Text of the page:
Last night, the dojo was relatively quiet. It was 8:00, midway through the last class of the evening. Up until that point, we had been working on several different kokyunages (timing throws). Eventually we began work on an iremi-based tsuki-kokyunage. This is a technique that I’ve seen works very well off of someone trying to hit you with a punch. Essentially, you step off the line, brushing the punch just past your body, while your other arm moves up your opponent’s center, taking him/her off balance. I find the technique an excellent exercise in timing, because the physical movements are relatievely simple to master.
After a short while, I decided that we could experiment for a bit. The class that evening consisted of myself, a shodan, and two ikkyu students. We could handle a little “out of the ordinairy training,” I thought. So I began discussing how techniques such as this one might work in an actual sparring match–a la what you might find in a Karate or Tae Kwon Do school. The results were very interesting.
First, I was reminded very quickly that in Kokikai Aikido, relaxation is crucial to success. When I was calm, relaxed, and focused, I found that I could handle my opponent quite well, and quite quickly. The minute I allowed myself to get tense, the conflict degenerated into a grappling match.
Second, it quickly became apparent that, with fewer “rules” guiding what techniques we could and could not do, the playing field leveled considerably. One student on the mat has enormous physical presence. During regular practice, that presence seems reduced because we are studying a specific principle or idea. Another student has years of training in Tae Kwon Do, in which he spent a lot of time sparring. In both cases, their ability to hold their own was increased because they were able to apply themselves in ways that do not often fit with “regular” practice.
Third, I quickly realized that we have spent much of our time with tsuki, which typically targets the stomach, but not men-tsuki, which targets the face. Yet, when we squared off, the face was the first target. On a similar note, we often consider the correct response when your opponent offers bait (such as an arm or a wrist) is to try to grab the bait. This is not the only option, however: in several instances, we did not grab, but instead tried to bat away the arm as we moved in for a strike.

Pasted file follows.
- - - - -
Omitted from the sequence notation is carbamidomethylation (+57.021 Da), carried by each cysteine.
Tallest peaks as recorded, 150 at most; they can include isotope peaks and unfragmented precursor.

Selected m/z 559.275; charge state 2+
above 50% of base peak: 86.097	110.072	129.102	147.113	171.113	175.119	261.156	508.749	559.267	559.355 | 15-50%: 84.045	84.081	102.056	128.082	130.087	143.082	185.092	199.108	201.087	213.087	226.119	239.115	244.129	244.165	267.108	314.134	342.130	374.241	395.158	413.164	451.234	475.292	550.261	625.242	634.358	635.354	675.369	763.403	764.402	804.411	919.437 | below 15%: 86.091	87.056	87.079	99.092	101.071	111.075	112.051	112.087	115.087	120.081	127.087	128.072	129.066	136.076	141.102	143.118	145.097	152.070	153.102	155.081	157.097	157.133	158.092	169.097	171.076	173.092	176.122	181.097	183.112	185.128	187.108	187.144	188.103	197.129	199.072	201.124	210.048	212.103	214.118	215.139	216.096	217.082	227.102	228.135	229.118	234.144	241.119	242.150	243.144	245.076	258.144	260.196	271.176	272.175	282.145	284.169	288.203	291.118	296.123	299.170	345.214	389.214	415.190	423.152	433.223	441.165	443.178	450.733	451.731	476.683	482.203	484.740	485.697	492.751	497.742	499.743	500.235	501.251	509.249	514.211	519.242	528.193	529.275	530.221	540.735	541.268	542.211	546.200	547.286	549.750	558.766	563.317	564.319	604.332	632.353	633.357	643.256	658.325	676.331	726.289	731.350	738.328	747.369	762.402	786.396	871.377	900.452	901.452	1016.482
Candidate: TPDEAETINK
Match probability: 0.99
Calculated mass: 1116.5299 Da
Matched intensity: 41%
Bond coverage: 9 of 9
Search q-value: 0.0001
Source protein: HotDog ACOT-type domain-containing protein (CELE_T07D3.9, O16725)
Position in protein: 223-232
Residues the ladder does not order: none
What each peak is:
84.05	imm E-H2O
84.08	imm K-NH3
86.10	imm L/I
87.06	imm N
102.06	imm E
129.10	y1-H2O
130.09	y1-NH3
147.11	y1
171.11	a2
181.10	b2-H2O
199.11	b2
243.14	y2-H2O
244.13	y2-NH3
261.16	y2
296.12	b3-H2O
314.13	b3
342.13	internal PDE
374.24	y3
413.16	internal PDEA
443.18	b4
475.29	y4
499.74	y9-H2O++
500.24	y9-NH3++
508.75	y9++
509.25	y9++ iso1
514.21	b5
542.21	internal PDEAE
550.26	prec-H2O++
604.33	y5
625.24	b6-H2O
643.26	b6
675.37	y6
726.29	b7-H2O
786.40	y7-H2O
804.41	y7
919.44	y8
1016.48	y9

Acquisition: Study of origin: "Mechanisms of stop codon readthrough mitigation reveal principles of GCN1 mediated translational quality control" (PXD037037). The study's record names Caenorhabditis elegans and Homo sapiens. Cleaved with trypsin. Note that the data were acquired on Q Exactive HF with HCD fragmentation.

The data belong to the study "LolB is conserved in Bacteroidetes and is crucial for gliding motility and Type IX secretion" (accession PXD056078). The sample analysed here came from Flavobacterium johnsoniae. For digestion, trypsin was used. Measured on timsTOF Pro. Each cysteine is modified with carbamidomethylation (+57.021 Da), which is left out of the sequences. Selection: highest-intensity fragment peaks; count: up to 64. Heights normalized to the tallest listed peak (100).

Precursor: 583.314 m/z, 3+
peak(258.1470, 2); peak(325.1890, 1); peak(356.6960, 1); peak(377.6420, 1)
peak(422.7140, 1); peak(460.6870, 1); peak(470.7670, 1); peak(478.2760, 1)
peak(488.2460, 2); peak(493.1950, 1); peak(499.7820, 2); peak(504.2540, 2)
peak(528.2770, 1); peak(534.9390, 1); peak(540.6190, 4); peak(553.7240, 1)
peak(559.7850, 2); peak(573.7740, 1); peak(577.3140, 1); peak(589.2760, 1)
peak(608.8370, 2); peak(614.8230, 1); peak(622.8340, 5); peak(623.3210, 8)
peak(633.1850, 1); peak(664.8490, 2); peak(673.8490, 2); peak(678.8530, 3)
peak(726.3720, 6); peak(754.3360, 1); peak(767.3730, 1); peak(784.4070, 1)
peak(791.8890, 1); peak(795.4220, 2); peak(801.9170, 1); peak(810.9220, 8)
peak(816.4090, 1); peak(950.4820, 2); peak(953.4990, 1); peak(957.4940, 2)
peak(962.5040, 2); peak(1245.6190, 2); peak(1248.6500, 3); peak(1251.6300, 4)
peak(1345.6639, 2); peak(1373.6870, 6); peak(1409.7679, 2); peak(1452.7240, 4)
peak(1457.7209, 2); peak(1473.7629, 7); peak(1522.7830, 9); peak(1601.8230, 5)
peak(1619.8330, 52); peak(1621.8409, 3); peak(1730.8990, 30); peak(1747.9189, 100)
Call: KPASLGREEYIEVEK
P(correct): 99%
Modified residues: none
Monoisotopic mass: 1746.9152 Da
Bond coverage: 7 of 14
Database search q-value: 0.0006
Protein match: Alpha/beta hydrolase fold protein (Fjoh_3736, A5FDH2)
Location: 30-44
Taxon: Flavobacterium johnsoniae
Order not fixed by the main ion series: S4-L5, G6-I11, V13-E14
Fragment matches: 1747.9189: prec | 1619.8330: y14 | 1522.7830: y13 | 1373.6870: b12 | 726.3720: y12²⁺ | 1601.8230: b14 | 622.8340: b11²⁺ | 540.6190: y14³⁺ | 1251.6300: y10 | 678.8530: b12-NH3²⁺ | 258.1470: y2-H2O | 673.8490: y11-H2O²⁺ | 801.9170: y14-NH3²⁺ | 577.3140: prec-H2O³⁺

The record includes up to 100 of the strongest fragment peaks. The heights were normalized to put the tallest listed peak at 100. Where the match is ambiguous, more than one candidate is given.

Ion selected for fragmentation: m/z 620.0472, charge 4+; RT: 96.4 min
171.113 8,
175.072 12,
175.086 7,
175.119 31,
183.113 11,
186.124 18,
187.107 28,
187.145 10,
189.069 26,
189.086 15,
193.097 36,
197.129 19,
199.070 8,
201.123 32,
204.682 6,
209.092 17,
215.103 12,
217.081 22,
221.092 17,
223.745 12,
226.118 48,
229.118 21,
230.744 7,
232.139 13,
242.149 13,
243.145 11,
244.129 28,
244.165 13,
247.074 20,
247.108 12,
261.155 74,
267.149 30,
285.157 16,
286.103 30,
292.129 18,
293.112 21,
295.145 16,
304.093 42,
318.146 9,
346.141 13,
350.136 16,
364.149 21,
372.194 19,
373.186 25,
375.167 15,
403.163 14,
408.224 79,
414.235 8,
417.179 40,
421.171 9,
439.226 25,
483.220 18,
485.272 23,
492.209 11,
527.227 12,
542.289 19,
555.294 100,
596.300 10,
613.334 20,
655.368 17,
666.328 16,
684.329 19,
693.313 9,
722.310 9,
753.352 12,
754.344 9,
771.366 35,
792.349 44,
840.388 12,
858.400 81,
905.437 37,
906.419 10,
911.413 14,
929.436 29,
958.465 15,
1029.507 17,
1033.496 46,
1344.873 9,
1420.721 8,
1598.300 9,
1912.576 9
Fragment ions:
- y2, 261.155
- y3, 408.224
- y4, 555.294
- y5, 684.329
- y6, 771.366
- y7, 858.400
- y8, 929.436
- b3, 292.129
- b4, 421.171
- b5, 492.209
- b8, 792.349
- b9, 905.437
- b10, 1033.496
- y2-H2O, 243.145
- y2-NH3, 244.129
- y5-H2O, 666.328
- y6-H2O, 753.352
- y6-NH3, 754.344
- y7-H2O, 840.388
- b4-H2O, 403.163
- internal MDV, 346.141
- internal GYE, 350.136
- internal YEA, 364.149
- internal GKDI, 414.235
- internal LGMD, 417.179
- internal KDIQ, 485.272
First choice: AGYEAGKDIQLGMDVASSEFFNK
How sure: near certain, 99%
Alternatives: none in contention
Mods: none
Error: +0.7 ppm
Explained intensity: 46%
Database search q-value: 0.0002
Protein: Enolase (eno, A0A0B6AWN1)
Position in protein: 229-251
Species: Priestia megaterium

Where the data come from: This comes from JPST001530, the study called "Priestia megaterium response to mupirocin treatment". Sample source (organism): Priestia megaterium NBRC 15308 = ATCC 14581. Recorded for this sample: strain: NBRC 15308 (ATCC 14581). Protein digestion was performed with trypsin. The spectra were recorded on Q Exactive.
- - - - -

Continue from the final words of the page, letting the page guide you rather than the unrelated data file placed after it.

What was wonderful to experience was that, when Kokikai principles were correctly applied, the conflict ended quickly, simply, and without injury. While I was disappointed that I was not as successful as often as I wanted, I am glad that we participated in the exercise, because it illuminated aspects of our daily practice on which we need to focus.
The last time I did any real sparring was early in my martial arts training, when I studied Kung Fu. There, sparring was a brutal affair, in which no punches were ever pulled for any reason. I quickly realized that just because I could throw a block during forms practice did not necessarily mean I could block when someone was really trying to hit me. Learning how to deal with the increased level of intention takes practice and experience. I wonder if it is the same with other arts?
Overall, I have found this experience to be a wonderful reminder both of how effective Kokikai Aikido is and how important it is to continually raise the bar when it comes to your own practice. And, above all, it was an excellent illustration on how one can be humble enough to realize you have not mastered an idea, while simultaneously be confident enough to stand your ground.